findings relating to benchtop sterilisers, but have not been proactive
in following this up to see what the NPSA will do with the informationthe
NPSA could for example issue medical alerts.
21. The information reported by staff and
patients to the NPSA National Reporting and Learning System (NRLS)
is confidential, however if there were extreme cause for concern
we would like to see some form of early warning system giving
to regulatory bodies such as the new Care Quality Commission.
22. For example the reporting system was
still in its infancy when the Healthcare Commission investigated
two outbreaks of Clostridium difficile in Stoke Mandeville Hospital
in 2004-05 with fewer than 50 Trusts using the reporting system,
so it may be difficult to draw any conclusions from reports of
incidents at that time, but may merit further investigation.
23. However in the winter of 2005-06 Maidstone
& Tunbridge Wells NHS Trust, and prior to this in 2004, there
were significant and now well known outbreaks, and this NHS Trust
was not unique in having high incidence of Clostridium difficile.
Similarly a review of arrangements was carried out at University
Hospitals of Leicester NHS Trust regarding the high number of
cases of Clostridium difficile in 2005 and 2006.
24. In the April to March 2006 report from
the NPSA NRLS there were 6,129 incidents relating to infection
control in Acute / general hospitals in England. If there were
a correlation with high numbers of incidents would the NPSA flag
this up to the regulator, these incidents if controlled are largely
avoidable and such an early warning system has the potential to
25. Patients can now also report incidents.
Whilst we recognise the NRLS is a tool for learning and improving,
patients and staff may feel that lessons will not be learned if
incidents are not reviewed. We welcome this reporting system but
we feel that investigation and route cause analysis are essential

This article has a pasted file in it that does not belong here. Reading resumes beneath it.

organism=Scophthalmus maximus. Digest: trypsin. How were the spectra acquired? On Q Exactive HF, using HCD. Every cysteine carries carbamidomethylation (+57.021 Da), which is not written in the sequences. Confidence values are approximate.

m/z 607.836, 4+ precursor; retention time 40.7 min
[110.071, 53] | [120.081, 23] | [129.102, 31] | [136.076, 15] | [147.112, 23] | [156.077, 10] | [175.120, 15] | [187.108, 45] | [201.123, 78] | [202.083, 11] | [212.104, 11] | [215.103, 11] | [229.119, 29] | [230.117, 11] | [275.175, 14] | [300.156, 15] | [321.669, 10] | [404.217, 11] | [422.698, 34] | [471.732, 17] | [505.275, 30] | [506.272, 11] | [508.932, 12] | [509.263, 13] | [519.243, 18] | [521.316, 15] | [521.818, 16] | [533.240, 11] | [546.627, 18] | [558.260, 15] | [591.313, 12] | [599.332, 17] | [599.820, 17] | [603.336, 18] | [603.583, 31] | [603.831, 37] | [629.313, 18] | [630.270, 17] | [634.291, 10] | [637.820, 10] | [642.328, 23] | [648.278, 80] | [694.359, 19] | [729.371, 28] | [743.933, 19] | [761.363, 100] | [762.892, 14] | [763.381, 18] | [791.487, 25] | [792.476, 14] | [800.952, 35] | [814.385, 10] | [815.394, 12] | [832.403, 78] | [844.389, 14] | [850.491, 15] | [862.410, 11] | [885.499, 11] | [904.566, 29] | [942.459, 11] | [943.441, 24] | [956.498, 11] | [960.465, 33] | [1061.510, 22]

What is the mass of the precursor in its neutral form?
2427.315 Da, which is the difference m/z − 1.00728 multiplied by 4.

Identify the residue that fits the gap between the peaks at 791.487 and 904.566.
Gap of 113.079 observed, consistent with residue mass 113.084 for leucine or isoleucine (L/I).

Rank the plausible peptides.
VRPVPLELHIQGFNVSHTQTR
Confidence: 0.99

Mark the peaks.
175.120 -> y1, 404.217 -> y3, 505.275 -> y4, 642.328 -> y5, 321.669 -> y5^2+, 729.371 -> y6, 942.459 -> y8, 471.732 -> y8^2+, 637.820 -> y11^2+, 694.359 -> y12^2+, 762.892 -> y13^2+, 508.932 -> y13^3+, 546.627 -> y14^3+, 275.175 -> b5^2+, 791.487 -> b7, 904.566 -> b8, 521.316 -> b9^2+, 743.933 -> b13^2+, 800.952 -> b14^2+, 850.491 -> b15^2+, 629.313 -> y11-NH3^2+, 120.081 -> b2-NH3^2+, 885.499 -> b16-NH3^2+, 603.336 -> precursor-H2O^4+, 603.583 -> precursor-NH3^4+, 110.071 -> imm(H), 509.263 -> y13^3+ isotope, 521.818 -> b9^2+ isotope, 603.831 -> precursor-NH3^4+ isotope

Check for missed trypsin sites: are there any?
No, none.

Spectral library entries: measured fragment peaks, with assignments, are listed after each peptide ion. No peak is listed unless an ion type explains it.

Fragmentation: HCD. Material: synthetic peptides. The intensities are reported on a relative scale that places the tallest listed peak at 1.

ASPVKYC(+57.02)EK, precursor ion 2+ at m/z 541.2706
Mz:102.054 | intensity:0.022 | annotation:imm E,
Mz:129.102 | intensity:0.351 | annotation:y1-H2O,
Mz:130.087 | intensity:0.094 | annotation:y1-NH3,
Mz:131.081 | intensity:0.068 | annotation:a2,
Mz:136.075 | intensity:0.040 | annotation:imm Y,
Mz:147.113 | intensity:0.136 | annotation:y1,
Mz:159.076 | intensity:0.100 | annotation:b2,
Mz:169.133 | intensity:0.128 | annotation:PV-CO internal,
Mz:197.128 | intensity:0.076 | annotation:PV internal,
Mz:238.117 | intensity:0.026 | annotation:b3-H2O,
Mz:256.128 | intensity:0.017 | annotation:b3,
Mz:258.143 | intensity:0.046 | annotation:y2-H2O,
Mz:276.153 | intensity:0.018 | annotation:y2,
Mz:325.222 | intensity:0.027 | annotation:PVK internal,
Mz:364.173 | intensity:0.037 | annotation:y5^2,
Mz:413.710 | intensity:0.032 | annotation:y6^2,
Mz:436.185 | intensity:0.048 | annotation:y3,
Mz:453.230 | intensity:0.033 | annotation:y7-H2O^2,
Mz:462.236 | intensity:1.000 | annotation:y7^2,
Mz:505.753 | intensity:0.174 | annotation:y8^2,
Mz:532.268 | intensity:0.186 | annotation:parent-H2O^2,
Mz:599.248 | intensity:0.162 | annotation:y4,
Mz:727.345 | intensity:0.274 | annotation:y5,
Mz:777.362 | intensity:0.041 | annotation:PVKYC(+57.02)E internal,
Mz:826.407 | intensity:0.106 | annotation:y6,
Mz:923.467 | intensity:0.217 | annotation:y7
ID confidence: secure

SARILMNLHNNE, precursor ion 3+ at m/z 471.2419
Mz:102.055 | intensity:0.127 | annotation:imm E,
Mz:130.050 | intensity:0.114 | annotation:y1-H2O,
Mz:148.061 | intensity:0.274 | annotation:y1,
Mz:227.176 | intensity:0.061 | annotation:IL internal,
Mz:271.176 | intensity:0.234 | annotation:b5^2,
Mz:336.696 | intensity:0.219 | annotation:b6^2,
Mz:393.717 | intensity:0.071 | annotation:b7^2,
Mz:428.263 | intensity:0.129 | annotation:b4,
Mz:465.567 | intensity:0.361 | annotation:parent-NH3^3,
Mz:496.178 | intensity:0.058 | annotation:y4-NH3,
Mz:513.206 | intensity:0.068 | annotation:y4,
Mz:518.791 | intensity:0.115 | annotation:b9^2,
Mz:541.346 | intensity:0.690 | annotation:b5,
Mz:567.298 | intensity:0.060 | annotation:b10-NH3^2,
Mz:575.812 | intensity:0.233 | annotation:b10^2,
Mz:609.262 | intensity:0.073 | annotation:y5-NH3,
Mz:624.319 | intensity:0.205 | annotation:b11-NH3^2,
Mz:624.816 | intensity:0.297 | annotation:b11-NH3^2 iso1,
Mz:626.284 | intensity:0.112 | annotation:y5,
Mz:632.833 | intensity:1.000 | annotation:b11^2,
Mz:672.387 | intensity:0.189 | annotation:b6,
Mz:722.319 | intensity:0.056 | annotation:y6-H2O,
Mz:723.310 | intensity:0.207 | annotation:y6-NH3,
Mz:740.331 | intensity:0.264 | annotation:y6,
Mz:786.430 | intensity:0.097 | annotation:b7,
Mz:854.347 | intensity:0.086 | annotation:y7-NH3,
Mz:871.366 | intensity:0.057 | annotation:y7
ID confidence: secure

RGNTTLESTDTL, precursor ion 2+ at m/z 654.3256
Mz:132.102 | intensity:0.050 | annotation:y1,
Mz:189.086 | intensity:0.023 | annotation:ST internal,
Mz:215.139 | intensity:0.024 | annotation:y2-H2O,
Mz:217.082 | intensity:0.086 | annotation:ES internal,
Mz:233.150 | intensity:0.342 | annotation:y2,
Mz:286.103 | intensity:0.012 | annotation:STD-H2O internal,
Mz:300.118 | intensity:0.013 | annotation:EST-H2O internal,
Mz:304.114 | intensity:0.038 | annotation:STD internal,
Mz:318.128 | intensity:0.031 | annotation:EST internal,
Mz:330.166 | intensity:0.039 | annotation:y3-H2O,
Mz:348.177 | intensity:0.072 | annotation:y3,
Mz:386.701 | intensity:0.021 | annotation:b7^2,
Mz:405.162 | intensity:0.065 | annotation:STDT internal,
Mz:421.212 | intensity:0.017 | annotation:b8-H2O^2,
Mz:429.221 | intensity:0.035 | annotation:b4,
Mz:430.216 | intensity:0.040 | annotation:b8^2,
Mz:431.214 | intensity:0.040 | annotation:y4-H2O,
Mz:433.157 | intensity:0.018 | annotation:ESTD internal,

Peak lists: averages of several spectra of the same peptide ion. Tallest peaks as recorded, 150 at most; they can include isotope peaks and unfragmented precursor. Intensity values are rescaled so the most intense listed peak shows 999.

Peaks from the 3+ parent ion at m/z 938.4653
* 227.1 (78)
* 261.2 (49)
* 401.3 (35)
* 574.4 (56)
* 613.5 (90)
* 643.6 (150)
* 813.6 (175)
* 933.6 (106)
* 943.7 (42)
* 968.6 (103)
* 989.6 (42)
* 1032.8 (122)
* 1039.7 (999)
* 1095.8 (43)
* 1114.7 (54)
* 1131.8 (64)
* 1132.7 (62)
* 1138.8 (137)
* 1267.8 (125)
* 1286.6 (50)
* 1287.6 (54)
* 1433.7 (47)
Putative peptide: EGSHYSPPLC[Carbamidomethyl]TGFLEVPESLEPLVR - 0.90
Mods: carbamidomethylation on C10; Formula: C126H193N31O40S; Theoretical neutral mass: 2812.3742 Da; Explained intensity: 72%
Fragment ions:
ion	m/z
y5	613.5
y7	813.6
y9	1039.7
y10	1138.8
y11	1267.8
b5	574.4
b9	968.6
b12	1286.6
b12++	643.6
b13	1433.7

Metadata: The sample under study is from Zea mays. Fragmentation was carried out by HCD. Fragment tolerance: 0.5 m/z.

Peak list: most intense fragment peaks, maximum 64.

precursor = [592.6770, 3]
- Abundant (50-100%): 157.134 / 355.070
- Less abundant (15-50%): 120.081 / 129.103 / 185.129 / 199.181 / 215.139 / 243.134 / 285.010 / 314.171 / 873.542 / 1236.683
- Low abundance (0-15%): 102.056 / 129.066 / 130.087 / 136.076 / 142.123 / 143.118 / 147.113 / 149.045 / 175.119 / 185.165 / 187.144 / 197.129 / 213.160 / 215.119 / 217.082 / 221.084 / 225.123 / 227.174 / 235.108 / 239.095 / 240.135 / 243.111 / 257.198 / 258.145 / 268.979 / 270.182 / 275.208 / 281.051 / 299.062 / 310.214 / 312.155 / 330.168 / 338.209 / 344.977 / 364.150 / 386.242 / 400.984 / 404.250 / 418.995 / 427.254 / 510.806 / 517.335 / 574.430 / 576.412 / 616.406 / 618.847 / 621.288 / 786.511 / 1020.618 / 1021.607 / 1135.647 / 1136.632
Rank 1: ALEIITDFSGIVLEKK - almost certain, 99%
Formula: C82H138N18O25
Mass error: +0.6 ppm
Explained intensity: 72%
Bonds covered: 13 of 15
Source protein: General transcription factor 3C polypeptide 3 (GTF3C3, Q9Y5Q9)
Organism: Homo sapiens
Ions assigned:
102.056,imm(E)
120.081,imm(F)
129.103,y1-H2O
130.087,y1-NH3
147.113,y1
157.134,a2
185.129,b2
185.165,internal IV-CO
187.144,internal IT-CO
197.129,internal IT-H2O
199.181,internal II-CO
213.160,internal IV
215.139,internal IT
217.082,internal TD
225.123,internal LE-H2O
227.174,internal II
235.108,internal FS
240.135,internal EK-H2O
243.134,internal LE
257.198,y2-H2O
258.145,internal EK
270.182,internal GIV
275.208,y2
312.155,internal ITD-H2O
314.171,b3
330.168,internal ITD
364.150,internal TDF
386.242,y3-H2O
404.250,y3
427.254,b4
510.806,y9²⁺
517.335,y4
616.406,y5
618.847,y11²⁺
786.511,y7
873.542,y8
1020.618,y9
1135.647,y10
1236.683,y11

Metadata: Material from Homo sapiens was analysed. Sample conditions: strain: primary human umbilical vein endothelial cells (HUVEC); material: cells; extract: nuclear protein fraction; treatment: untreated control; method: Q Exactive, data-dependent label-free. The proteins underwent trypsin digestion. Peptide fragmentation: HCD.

in helping to understand how lessons can be learned.
26. We actively encourage the use of this
system, indeed there is a link to reporting system on MRSA Action
27. The Joint Commission in the USA offer
a Patient Safety reporting mechanism. It may be done anonymously,
but contact details are needed so that complaints can be investigated
and a response supplied. It may be necessary to share the complaint
with the organisation in the course of a complaint investigation.
The Joint Commission policy forbids accredited organisations from
taking retaliatory actions against employees for having reported
quality of care concerns to The Joint Commission. We believe the
NPSA should operate in the same way.
28. We note that the NRLS is now more widely
used, the numbers of reported incidents relating to infection
control total 12,271 for England for 2007-08, which is 2% of all
reported incidents. We would hope to see some use of this information
with the new regulator to flag up significant concerns and make
recommendations for improvement.
29. The latest Patients Association report
following a survey of patients, describes the NHS complaints system
as "cumbersome, variable and takes too long." Of the
patients polled, 69% said they had wanted to complain about the
healthcare they had received in the last five years. For those
who complained, 29% described the process as "totally pointless"
and only 2% said the experience had been "very useful".Source
Press Association 21st September.
30. We also have similar experiences in